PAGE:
For me, it was humbling to be in Houston – meeting storm survivors and volunteers and seeing firsthand how much of a difference the Feeding America network was really making in people’s lives. It reminded me why I am passionate about the work that we do.

Walmart and the Walmart Foundation have been instrumental in relief efforts. Their commitment of over $37 million for hurricane response over the past few months includes specific contributions to Feeding America and its member food banks to help those affected by Hurricanes Harvey, Irma and Maria. With this support, we’ll be able to help even more food and supplies get to communities in need.

Even with this outpouring of support, there’s still so much more to be done. For thousands of families like Rosalba’s, it will take time to recover. But I’m hopeful that with continued support, everyone who has been impacted will be able to get back on their feet a little sooner.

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U.S. Manufacturing

RedHead Wine is Raising a Glass to Family Traditions

Family traditions can tell us so much about where we come from, and play a big part in who we become and what we bring to the world. I come from a family of winemakers.

My grandparents, Dominic and Michele Sergi, both emigrated from Italy at the age of 14, bringing the tradition of winemaking with them to Lowellville, Ohio. My grandfather started out by buying California grapes from railcars just outside of Youngstown, Ohio, which he used to make wine to share with his friends and family. My father, Frank Sergi, learned the craft from him. Frank and my mother, Ruth, opened a winery and bistro in Youngstown called L’uva Bella (“the beautiful grape” in Italian), and it still successfully serves the community today.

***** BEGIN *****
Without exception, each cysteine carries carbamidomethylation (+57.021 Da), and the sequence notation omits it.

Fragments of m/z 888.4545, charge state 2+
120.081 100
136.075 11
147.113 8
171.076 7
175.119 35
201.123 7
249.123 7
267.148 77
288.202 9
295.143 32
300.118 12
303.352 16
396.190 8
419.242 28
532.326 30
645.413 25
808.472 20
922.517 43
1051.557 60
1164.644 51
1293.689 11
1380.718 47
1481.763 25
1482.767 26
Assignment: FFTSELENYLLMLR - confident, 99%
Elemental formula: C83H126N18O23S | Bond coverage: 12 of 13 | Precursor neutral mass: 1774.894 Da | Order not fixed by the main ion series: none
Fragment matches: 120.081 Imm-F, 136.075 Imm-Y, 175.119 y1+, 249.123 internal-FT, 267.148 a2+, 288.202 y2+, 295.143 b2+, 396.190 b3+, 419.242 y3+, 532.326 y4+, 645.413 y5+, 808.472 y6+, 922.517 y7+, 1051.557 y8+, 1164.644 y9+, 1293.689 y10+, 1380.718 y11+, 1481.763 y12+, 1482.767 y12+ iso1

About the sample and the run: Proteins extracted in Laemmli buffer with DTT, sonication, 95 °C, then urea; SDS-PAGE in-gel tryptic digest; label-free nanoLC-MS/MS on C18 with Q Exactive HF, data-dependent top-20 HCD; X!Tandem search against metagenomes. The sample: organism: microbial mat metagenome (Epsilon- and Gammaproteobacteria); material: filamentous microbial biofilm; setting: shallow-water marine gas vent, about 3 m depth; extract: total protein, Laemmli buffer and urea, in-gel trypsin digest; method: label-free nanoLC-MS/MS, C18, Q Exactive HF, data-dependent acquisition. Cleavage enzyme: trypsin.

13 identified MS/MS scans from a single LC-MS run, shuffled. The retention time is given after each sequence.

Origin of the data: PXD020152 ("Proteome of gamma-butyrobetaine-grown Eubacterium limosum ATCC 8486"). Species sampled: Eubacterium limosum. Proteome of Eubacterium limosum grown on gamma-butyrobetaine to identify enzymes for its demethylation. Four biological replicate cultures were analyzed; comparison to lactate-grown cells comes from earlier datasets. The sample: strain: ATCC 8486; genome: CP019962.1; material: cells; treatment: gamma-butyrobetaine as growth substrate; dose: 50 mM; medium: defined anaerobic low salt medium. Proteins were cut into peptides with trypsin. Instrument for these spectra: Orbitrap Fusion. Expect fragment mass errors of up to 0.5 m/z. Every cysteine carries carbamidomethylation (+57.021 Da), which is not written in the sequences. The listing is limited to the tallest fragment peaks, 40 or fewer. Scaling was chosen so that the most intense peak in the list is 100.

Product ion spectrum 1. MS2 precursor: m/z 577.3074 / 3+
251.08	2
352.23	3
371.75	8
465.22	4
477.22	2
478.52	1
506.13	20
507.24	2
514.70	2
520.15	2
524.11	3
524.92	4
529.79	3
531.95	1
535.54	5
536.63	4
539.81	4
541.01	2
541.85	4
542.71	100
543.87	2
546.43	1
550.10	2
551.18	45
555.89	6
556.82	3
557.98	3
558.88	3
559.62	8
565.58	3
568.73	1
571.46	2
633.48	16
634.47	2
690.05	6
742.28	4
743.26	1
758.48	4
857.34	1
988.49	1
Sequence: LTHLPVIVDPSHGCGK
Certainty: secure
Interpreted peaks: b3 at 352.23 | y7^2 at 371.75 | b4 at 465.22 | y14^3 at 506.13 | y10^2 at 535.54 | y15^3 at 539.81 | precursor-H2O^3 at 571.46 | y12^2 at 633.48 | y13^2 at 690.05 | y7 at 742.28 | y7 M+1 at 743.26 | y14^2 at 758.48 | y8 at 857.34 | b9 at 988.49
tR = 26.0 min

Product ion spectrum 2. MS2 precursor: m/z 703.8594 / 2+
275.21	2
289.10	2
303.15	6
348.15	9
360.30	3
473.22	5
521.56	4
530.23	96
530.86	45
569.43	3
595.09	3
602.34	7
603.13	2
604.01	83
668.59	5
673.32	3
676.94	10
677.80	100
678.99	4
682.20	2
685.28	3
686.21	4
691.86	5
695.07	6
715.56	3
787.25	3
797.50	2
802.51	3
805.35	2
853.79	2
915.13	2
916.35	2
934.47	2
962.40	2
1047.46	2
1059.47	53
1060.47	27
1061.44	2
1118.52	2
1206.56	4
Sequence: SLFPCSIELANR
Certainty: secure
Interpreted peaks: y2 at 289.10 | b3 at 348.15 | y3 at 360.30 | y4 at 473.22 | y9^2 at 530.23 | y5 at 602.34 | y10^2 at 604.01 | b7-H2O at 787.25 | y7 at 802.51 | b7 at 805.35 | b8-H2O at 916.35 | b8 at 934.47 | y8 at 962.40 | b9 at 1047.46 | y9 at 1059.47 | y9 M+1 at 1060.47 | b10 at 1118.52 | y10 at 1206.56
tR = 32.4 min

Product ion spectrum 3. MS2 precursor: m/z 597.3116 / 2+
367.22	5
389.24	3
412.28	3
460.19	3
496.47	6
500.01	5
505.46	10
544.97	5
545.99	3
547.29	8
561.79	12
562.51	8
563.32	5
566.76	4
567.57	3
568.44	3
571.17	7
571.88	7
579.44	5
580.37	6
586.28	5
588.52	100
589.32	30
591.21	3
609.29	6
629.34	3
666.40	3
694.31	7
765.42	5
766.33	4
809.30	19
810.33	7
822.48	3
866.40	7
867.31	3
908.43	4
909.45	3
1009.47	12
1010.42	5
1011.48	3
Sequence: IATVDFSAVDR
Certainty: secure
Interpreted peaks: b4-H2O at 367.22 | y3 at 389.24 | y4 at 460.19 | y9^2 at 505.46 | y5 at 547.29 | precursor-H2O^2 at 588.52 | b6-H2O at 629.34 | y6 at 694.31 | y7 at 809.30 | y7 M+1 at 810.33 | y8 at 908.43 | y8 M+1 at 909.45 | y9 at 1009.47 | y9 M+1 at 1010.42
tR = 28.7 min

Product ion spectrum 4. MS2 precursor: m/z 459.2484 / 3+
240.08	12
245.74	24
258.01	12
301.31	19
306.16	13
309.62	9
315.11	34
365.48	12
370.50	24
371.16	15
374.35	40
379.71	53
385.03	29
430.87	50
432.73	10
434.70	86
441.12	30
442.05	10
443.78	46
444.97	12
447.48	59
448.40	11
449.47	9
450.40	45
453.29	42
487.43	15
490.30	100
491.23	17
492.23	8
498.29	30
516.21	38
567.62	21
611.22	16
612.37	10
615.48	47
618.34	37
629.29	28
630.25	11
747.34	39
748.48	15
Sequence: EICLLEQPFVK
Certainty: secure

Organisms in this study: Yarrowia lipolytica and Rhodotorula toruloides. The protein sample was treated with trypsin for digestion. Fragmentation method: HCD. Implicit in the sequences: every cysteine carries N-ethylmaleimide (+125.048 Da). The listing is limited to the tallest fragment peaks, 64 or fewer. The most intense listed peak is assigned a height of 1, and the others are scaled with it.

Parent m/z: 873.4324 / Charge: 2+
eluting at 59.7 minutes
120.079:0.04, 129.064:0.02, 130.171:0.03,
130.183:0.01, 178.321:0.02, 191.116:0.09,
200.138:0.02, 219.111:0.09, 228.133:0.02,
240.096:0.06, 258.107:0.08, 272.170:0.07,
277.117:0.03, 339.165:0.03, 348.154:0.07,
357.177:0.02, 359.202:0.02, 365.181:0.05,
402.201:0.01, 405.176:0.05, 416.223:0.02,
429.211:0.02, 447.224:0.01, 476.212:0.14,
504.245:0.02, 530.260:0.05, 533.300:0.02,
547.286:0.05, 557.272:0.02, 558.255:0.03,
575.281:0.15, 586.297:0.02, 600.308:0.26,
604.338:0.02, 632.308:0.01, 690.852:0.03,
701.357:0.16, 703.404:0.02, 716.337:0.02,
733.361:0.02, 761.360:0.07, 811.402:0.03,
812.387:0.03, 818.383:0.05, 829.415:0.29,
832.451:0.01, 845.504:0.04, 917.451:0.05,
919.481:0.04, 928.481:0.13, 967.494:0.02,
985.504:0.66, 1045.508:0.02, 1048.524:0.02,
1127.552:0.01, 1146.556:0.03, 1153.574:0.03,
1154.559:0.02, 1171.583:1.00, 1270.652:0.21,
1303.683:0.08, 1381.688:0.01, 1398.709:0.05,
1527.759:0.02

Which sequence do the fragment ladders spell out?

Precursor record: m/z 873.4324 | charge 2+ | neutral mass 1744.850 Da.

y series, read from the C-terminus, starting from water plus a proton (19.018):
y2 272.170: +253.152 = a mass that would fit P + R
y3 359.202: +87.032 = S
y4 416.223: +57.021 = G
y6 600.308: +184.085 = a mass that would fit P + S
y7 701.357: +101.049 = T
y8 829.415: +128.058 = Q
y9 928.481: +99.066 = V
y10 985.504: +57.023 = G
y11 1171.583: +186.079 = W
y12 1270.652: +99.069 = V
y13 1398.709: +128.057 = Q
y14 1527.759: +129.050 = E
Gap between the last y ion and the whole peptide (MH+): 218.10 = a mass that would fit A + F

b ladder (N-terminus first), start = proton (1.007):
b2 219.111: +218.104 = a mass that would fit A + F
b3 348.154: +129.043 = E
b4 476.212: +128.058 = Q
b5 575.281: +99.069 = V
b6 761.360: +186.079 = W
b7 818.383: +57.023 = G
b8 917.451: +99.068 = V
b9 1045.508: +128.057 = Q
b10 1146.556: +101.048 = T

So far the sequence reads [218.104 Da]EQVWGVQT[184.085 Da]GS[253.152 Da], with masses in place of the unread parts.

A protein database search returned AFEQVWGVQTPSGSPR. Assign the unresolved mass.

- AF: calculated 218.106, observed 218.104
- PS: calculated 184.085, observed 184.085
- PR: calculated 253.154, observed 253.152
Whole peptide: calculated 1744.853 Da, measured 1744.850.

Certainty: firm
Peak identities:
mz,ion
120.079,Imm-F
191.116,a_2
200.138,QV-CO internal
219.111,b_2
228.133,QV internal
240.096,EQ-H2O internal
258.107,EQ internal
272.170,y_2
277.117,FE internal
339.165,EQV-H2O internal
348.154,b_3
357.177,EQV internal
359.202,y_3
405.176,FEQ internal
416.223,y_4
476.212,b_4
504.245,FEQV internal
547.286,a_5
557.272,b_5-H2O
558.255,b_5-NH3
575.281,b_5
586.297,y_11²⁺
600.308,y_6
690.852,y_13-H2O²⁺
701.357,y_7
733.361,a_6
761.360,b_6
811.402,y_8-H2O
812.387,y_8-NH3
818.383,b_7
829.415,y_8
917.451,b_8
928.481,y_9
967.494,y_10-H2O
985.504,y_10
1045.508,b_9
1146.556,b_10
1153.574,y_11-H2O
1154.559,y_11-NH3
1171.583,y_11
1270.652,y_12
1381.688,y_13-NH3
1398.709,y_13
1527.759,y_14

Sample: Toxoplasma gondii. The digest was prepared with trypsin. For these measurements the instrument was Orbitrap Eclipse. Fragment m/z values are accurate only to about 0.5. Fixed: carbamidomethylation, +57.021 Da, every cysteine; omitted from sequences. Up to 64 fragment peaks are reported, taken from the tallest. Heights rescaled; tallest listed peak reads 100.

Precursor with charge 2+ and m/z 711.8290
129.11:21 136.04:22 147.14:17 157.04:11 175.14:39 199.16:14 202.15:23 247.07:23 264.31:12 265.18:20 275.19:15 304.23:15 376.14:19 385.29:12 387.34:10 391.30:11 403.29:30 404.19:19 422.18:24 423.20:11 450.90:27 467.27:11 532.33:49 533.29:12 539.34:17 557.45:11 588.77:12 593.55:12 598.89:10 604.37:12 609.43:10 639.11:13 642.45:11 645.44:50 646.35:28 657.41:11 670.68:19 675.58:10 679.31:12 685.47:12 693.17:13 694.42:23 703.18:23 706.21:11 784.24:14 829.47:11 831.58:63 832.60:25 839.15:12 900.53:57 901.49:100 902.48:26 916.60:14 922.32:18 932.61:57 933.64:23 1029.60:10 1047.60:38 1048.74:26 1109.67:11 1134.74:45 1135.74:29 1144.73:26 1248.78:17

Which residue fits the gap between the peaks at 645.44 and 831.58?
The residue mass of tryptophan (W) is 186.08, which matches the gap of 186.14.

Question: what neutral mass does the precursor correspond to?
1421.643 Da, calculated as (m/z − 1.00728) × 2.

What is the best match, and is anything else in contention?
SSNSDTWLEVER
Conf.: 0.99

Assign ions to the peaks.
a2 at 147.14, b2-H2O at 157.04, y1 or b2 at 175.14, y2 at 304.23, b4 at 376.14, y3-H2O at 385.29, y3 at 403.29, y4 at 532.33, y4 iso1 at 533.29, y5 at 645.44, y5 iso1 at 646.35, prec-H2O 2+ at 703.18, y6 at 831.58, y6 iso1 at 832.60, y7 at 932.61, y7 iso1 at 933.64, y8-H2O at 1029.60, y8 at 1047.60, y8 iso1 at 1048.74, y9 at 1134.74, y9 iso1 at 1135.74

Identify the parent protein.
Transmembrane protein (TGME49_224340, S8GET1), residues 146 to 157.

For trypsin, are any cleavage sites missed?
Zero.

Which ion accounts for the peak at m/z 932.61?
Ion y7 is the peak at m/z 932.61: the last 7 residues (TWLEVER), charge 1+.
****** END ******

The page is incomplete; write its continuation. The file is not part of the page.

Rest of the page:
For me, I wanted to create something of my own that would bring people together the same way my family’s winery does. I spent four years at Cornell University learning enology and viticulture, the study of winemaking and grape-growing, and working with our team at L’uva Bella. With a passion for the industry and a technical expertise, I created my own wine label, RedHead Wine. I’ve been very fortunate that I got it right and consumers enjoy its unique blend.

After months of selling it at local stores and regional outlets, I learned first-hand how rewarding sharing something you’ve made yourself can be. I knew I wanted to do more of it. When I heard about Walmart’s U.S. Manufacturing Open Call event, it seemed like the perfect opportunity to put our product on more shelves and on the tables of more people – something that Walmart’s size could help me accomplish.

In June, I presented my RedHead Red Blend to their buyer and was approved to test it in all 150-plus stores in Ohio. As of today, it’s available in 30 stores throughout Ohio and we expect to expand into Michigan stores in early 2018.

As a result, we are expecting additional growth at L’uva Bella winery, with the potential to increase production by almost four times and create new jobs for us in Youngstown.

I’m so grateful this new opportunity allows me to leverage my passion for wine and share our RedHead brand products with even more people. It’s personally fulfilling and rewarding to make a product that contributes to the celebration some of life’s happiest moments and often plays a part in bringing people together.

Growing my business and extending the legacy of my family’s artisan craft is a journey that has opened many doors for me, and I truly can’t wait to see what happens next.